Initial attack on Woolsey Fire was hampered by shortage of resources

The quickly spreading Hill Fire started 21 minutes before, 15 miles to the west

3D Map Woolsey Fire Ventura County Los Angeles d-D
3-D Map of the Woolsey Fire. The red line was the perimeter. Click to enlarge.

No wildfire starts at the right time, but the fire that Los Angeles County describes as the worst in the county’s modern history began at a particularly bad time. The Woolsey Fire was reported on November 8, 2018 21 minutes after the Hill Fire about 15 miles to the west. Both began in Ventura County in Southern California while strong Santa Ana winds were blowing out of the north and northeast. The Camp Fire which started about 8 hours earlier in Northern California had already destroyed thousands of homes in the Paradise area.

The incident commanders decided that the Hill Fire had the greatest immediate potential to affect lives and property — there were fewer homes close to the point of origin of the Woolsey Fire.

Progression map Woolsey Fire
Progression map of the north side of the Woolsey Fire, prepared by the Incident Management Team. Click to enlarge.

With resources flooding in to the Hill Fire, the first unit to arrive at the Woolsey fire got there almost 20 minutes after it was reported. In a densely populated part of the country where it is common to have hundreds of engines on a rapidly spreading wildfire within hours, after 60 minutes only 11 engines were on scene.

About 12 minutes after it was reported, the quickly growing Hill Fire jumped the 101 Freeway but 2 hours later it hit an area that had burned in 2013 and slowed, allowing firefighters to make significant progress. By midnight the incident commander shifted some resources over to the Woolsey Fire which had spread to Agoura Hills.

By 4 a.m. on November 9 pushed by increasing winds gusting to 70 mph, the Woolsey Fire crossed the 101 Freeway and at the end of the day had spread to the Pacific Ocean, 20 miles from where it started a little more than 24 hours before.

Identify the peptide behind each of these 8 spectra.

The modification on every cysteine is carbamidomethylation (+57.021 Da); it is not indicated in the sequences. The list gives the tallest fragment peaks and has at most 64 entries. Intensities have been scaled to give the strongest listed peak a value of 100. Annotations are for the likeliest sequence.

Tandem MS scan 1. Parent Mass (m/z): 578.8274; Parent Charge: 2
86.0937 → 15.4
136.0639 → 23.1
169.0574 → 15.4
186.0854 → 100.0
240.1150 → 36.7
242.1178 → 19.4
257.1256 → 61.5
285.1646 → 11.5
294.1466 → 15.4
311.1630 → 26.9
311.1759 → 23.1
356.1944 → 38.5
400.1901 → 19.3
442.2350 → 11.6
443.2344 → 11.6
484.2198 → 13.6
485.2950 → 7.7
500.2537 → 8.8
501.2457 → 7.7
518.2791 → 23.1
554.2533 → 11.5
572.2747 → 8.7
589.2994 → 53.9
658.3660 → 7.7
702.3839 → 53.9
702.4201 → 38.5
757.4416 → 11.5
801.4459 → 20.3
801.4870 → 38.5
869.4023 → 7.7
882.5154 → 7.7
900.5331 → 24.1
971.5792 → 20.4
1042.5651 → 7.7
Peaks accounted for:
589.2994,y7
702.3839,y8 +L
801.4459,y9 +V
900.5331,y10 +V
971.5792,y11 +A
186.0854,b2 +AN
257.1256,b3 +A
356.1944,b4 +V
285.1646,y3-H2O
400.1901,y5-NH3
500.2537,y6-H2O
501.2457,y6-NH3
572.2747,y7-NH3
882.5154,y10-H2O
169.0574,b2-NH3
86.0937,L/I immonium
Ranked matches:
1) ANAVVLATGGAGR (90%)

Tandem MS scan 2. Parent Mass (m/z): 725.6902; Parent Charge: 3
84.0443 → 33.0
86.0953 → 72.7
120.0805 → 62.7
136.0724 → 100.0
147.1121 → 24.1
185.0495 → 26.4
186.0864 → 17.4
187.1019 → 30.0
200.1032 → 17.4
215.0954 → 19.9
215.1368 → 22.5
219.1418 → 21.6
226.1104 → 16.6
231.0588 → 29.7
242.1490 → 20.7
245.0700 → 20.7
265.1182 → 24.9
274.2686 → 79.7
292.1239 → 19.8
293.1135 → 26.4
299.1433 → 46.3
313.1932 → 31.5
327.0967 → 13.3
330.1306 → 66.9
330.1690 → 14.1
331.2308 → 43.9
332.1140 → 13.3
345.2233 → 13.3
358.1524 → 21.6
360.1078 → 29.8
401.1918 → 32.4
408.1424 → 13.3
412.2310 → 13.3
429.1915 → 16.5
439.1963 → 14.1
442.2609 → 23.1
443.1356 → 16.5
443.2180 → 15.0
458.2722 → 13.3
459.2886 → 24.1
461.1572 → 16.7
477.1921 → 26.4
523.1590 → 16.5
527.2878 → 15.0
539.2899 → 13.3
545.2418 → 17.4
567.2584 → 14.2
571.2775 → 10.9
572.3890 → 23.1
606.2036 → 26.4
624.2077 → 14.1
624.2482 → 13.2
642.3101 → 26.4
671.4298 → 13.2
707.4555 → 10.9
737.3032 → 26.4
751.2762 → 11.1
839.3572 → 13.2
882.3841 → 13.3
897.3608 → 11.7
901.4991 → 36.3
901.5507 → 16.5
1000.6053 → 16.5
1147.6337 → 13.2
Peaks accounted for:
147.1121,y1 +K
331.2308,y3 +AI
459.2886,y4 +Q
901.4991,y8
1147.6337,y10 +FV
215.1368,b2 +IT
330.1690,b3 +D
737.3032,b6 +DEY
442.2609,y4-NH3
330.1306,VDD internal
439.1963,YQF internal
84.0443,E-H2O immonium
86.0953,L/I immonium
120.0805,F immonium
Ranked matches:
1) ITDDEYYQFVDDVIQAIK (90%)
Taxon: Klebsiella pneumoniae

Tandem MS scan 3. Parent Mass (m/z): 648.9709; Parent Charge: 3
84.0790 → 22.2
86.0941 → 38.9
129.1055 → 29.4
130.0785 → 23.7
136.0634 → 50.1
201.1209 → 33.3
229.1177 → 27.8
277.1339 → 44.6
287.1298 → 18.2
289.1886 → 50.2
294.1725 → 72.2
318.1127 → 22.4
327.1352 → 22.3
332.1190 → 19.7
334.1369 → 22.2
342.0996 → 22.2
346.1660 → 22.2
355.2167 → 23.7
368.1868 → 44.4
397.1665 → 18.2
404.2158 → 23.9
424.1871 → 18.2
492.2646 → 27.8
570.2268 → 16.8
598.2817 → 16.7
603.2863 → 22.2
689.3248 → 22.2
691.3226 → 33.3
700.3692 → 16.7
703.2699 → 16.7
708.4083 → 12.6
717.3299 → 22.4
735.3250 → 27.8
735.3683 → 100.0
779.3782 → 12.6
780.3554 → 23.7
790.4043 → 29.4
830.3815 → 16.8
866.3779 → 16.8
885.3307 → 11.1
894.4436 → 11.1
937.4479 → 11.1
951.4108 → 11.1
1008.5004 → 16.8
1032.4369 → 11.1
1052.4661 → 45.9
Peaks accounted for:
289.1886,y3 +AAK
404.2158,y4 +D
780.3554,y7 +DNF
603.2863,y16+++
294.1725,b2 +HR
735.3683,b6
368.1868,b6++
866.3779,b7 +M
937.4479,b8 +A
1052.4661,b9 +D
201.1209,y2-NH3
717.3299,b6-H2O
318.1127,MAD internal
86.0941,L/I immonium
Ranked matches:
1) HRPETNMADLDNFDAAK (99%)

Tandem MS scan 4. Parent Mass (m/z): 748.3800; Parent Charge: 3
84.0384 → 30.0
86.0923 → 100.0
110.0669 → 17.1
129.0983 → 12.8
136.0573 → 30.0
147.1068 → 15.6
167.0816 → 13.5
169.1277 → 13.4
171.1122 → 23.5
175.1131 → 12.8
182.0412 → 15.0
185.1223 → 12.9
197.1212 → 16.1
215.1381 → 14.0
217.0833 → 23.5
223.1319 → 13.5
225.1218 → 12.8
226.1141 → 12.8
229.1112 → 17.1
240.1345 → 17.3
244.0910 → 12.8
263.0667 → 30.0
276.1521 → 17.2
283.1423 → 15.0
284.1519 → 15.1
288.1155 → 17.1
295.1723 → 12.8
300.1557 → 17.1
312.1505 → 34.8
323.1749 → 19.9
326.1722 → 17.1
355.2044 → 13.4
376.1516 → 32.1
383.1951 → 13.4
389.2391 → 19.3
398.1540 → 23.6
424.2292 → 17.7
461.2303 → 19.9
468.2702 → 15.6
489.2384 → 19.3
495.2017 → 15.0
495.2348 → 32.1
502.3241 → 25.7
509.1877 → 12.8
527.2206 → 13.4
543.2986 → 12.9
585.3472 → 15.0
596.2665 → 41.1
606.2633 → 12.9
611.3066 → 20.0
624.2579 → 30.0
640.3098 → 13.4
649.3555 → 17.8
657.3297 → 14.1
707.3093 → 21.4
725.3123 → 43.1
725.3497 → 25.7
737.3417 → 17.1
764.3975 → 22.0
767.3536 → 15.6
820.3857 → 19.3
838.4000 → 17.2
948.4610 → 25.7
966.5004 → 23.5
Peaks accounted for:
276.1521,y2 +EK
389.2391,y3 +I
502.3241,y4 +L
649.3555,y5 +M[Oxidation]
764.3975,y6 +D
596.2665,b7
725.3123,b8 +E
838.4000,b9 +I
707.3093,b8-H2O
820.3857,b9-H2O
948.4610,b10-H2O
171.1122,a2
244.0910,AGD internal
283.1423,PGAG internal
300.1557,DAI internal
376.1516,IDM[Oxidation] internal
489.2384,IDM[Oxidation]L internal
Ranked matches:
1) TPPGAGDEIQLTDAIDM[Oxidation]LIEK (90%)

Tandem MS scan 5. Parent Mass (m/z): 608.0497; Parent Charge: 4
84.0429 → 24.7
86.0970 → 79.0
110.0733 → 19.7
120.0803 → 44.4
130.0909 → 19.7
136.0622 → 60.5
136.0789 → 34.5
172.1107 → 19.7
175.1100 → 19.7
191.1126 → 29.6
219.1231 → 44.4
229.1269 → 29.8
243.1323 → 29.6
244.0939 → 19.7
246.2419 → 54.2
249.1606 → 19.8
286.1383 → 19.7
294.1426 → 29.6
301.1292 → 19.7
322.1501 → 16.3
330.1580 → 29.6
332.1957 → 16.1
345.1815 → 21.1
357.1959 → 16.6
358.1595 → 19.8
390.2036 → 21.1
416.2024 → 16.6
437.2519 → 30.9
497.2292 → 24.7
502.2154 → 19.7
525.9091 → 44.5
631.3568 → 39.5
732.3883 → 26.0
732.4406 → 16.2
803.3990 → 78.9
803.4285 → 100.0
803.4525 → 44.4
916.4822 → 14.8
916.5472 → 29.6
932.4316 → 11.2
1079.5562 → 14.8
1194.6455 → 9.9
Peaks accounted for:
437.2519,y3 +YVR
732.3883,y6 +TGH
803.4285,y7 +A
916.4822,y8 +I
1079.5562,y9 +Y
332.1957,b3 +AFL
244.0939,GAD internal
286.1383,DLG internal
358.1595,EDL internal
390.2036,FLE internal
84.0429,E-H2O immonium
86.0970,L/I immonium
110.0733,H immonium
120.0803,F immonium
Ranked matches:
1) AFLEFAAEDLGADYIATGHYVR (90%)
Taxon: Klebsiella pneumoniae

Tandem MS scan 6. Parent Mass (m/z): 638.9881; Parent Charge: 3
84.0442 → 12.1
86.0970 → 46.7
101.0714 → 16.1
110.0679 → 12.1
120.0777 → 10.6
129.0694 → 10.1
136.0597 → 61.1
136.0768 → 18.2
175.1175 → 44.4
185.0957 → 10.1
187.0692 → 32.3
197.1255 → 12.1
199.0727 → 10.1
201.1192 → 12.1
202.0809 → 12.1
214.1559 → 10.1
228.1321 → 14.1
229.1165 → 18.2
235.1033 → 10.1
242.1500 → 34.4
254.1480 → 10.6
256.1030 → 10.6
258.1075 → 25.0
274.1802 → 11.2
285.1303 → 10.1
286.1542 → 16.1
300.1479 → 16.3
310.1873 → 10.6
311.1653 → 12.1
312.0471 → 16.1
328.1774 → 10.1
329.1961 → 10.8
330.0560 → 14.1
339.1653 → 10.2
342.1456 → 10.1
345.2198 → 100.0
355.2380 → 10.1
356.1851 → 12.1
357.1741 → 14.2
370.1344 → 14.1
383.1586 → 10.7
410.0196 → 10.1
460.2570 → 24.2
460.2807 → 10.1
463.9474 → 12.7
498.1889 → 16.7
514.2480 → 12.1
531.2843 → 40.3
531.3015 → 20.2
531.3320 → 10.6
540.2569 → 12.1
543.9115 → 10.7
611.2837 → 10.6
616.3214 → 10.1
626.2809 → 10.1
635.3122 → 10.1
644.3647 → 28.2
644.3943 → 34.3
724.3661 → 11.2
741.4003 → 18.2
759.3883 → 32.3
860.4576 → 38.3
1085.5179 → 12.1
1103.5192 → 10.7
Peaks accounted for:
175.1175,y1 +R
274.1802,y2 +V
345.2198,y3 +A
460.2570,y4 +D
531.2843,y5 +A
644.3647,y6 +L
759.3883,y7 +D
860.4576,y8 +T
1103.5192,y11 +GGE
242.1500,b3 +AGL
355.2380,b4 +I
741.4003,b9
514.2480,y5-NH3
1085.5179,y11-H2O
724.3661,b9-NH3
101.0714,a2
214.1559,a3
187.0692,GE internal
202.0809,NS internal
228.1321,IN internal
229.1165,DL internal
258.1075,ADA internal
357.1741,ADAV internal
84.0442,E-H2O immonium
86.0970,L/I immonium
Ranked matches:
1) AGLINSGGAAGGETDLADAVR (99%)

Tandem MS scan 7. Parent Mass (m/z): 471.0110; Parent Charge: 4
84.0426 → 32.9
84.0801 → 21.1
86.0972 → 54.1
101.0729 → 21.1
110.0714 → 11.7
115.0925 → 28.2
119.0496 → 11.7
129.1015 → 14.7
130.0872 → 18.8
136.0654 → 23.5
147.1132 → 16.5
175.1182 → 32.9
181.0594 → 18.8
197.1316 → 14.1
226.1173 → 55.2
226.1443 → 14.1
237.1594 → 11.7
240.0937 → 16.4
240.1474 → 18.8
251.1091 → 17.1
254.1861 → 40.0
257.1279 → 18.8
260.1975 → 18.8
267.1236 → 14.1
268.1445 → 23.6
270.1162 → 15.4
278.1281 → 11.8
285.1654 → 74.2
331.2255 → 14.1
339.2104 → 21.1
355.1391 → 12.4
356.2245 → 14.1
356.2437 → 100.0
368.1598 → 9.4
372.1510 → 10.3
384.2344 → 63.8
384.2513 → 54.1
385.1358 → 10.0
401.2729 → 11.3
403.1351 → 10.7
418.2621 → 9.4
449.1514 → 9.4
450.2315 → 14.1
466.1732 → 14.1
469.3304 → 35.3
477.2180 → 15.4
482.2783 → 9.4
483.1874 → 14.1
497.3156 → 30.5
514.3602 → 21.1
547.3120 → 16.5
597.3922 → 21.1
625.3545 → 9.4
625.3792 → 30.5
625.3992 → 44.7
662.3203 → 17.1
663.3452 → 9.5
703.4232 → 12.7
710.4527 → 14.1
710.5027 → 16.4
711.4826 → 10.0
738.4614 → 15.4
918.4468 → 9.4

Map Woolsey Fire Ventura County Los Angeles
Map of the Woolsey and Hill Fires.

Stats: Hill Fire / Woolsey Fire

  • Acres: 4,500 / 97,000
  • Structures destroyed: 4 / 1,500
  • Fatalities: 0 / 3
  • Length (miles): 4 / 20

The Hill Fire had far more firefighting resources assigned during the first six hours, compared to the Woolsey Fire which was starved of engines and aircraft during that period. But the Hill Fire spread into a previous burn and slowed which made the firefighters’ jobs easier.

Below are excerpts from an article in the Los Angeles Times about the fire.

…Veteran firefighters say it was a once-in-a-lifetime event.

“In my 30 years of experience, I’ve never seen a fire that explosive,” [Los Angeles Fire Department Deputy Chief Trevor]  Richmond said. “Seeing how quickly that fire traveled to Agoura Hills and Oak Park and Thousand Oaks and jumped the freeway the next morning, and in four hours, it’s burning kelp beds in the Pacific Ocean — that’s pretty incredible.

“This one was the big one,” he said.


[Ventura County Fire Assistant Chief Dustin] Gardner said he was repeatedly on the phone begging the state to send more tankers to Ventura County, arguing the Woolsey fire had the potential to hit Malibu, not realizing how bad the Camp fire had become. Within the first hour of the Hill fire, the incident commander doubled his order from four to eight air tankers.

Soon after, a dispatcher asked him if they could divert one of his fire’s tankers to the Woolsey fire, which was potentially going to threaten homes and businesses in Simi Valley.

“You can divert one of the air tankers,” Ventura County Fire Assistant Chief Chad Cook, the Hill fire incident commander, said. “We’ll keep the rest of them here.”

About 40 minutes later, at 3:37 p.m., a dispatcher told the Hill fire incident commander two air tankers and two helitankers would soon arrive to fight the blaze. Only a few minutes later, the Woolsey incident commander was told by a dispatcher that the region had no more air tankers it could send, but that there were multiple helicopters available.

About an hour later, the Woolsey incident commander seemed to be frustrated by his tanker requests going unfilled.

“I’d like to talk to my neighboring fire (commander) and see if I can get some from him,” the Woolsey incident commander told his aerial coordinator over the radio at 4:26 p.m.

“Correct, sir,” the aerial coordinator said. “We’ve been trying to negotiate resource sharing. We’ll see how that goes.”

But the Woolsey fire began spreading at a much faster pace — with far fewer firefighters on the ground than were battling the Hill fire…